They worry a crackdown would erode confidence in the rule of law, free press, open education system and other institutions that have helped make Hong Kong one of the world’s greatest business cities. Executives at several global firms warned of an exodus of Hong Kong’s middle class, many of whom hold dual passports and own assets in other countries.
Bloody suppression of pro-democracy protestors also would shatter long held assumptions about future of China itself. Since Deng Xiaoping opened China’s economy to outside investment in the 1990s, foreign businesses have poured capital and technology into China in the belief that mainland cities, as they prospered, would come to look more like Hong Kong, with clear rules governing commerce and more rights and freedoms for middle class consumers. A crackdown would signal China’s leaders have a different vision, and want Hong Kong to be more like other mainland cities rather than the other way around.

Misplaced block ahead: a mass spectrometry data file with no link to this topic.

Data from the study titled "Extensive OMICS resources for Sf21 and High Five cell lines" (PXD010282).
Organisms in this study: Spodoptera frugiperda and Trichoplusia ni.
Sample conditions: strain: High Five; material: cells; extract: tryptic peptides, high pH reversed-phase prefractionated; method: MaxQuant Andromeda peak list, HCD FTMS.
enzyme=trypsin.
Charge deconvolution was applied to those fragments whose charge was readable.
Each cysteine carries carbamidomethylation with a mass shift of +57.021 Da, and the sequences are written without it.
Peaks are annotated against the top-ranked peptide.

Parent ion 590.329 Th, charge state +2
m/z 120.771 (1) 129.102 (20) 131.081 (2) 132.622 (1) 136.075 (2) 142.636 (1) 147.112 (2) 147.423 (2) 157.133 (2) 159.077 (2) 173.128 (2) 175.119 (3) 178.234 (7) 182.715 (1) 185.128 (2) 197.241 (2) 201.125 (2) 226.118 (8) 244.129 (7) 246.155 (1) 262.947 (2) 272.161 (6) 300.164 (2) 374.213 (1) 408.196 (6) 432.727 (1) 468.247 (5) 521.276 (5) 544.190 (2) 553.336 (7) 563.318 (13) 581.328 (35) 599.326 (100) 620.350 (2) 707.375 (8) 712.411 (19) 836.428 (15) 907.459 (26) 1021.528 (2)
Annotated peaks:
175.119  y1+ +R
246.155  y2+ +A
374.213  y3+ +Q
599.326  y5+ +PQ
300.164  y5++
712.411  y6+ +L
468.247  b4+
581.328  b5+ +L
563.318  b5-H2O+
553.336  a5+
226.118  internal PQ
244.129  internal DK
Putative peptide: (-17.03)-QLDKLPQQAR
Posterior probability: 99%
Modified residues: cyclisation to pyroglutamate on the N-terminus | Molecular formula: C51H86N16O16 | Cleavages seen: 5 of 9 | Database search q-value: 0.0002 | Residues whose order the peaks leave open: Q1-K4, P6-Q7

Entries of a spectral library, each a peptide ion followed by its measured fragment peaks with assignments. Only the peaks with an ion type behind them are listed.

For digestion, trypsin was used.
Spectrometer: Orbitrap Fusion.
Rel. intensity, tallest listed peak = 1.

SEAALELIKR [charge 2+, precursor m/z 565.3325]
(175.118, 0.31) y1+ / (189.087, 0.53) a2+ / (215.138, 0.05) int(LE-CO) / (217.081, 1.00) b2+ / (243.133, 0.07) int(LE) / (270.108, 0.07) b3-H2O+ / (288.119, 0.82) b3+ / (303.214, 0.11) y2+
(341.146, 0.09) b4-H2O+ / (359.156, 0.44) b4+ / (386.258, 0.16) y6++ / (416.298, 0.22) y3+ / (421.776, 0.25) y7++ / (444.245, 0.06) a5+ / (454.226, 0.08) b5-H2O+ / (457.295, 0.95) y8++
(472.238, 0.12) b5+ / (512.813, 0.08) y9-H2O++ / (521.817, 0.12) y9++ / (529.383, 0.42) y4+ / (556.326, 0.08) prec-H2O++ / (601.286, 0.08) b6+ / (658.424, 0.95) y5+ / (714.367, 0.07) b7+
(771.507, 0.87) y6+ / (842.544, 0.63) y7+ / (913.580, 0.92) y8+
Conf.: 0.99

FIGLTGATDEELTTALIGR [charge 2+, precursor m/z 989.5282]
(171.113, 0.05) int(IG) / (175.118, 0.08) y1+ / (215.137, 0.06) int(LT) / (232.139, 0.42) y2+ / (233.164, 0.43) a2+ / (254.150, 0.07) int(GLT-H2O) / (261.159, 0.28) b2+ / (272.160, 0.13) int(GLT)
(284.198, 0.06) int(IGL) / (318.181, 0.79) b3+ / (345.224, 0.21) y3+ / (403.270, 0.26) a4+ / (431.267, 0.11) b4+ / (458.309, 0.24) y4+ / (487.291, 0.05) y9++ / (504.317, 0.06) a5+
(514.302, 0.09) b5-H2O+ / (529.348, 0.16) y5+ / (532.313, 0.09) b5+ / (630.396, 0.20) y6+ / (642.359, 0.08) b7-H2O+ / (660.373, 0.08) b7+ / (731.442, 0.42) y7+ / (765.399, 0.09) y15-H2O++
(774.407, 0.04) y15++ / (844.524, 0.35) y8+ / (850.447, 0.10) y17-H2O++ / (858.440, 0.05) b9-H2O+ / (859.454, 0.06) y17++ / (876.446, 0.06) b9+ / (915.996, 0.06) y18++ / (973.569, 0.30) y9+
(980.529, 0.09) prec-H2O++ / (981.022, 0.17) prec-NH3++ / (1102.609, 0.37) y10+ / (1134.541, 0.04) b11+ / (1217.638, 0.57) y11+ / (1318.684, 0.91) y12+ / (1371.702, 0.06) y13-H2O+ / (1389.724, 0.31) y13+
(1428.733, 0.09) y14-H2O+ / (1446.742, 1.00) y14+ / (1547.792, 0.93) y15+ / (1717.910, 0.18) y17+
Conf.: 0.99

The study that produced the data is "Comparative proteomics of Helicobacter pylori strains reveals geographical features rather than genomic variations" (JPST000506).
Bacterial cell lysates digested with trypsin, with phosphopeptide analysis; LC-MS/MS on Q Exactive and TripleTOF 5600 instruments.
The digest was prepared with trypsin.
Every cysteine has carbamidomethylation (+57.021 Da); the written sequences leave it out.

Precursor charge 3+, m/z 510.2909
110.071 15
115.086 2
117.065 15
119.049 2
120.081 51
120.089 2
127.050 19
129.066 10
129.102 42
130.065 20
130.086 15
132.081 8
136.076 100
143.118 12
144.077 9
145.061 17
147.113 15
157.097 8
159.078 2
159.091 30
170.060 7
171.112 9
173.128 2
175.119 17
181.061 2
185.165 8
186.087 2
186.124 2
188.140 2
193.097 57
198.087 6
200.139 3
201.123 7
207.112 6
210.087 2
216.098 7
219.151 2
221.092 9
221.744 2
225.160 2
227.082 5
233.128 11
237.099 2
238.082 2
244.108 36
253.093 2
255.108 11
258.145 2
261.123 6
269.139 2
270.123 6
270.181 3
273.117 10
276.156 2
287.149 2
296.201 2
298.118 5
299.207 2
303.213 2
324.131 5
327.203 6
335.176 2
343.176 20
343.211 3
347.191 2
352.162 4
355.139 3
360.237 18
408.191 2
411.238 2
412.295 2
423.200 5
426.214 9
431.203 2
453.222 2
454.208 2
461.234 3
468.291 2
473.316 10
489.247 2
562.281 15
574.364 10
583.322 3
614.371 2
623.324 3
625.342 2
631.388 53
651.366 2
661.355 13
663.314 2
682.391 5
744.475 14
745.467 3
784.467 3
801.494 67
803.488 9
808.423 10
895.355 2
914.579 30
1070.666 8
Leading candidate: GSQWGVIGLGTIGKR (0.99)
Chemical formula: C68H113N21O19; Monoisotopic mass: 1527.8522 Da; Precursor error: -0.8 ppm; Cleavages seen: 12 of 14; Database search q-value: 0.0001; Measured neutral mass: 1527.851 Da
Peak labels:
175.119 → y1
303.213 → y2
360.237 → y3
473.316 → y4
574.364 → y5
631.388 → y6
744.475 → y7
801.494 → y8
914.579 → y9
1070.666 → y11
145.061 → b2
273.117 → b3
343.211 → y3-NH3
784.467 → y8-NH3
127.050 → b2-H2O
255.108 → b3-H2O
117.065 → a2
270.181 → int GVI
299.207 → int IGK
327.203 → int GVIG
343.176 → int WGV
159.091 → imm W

One reason global executives feel so relaxed about Hong Kong’s Occupy Central movement is that they’re not the focus of its wrath. Protestors here are railing against China’s authoritarian political system, not Western-style capitalism or global banks. Demonstrators have surrounded Hong Kong’s government office complex and gathered in some of the city’s shopping areas but left Hong Kong’s stock exchange and the corporate office towers unmolested.
In that sense, Hong Kong’s “Occupy” movement bears almost no resemblance to Occupy Wall Street, the American anti-business coalition whose name it has borrowed. In many ways, the interests of global firms and those of students manning the barricades are aligned. Both fear that the institutions and values that define Hong Kong as a global business hub are in jeopardy.